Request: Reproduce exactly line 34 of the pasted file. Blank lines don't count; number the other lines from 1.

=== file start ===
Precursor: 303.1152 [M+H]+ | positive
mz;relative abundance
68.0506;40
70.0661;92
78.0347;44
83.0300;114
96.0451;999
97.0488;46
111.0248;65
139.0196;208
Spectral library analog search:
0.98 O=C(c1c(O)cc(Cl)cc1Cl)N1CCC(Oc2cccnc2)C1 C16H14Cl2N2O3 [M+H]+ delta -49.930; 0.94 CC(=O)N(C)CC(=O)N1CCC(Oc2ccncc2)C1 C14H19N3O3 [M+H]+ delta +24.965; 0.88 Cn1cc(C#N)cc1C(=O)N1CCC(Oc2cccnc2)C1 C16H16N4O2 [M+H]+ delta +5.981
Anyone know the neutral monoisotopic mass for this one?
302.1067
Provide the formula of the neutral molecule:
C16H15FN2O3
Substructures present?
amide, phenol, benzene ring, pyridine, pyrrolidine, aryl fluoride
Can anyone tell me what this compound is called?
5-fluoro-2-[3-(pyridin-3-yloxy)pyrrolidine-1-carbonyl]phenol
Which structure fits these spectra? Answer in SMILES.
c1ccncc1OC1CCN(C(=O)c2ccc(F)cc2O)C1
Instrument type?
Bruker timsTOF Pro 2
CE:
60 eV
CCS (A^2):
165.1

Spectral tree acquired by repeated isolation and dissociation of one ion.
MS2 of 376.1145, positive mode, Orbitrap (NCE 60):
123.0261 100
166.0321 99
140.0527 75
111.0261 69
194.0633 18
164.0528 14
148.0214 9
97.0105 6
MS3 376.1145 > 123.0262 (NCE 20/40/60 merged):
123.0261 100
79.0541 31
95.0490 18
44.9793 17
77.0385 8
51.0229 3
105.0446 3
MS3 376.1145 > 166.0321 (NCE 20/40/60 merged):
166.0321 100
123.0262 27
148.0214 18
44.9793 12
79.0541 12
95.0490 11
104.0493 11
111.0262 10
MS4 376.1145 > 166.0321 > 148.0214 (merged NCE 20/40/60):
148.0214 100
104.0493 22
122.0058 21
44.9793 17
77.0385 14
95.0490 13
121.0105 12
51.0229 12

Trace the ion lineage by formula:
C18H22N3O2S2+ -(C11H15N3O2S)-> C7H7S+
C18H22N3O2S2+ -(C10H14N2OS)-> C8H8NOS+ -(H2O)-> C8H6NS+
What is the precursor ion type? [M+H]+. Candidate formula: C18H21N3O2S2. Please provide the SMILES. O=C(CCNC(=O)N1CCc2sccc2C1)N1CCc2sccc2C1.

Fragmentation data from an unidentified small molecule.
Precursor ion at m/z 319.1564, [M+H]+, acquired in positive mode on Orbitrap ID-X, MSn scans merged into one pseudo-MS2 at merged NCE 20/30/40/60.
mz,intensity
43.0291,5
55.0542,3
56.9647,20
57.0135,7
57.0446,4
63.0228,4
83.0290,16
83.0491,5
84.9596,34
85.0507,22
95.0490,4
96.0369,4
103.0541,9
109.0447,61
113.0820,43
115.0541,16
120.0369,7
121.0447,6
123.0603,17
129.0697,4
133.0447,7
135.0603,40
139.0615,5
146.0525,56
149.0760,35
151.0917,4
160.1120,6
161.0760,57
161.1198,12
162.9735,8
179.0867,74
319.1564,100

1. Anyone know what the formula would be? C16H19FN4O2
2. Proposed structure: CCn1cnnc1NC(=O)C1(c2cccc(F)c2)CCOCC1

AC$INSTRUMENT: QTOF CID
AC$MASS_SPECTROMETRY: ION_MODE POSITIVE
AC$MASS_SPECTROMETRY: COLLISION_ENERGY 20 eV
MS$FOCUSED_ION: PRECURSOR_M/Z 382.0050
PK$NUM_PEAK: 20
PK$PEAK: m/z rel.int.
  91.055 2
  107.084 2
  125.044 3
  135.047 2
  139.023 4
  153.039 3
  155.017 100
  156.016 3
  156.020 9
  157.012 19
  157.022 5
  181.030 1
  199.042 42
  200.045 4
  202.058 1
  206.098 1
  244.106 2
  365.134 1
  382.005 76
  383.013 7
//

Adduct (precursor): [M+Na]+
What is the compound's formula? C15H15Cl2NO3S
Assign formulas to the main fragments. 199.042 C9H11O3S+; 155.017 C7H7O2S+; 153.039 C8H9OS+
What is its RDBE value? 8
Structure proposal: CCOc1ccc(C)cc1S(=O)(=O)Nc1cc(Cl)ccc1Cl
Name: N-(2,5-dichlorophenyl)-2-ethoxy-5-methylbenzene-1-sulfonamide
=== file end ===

111.0261 69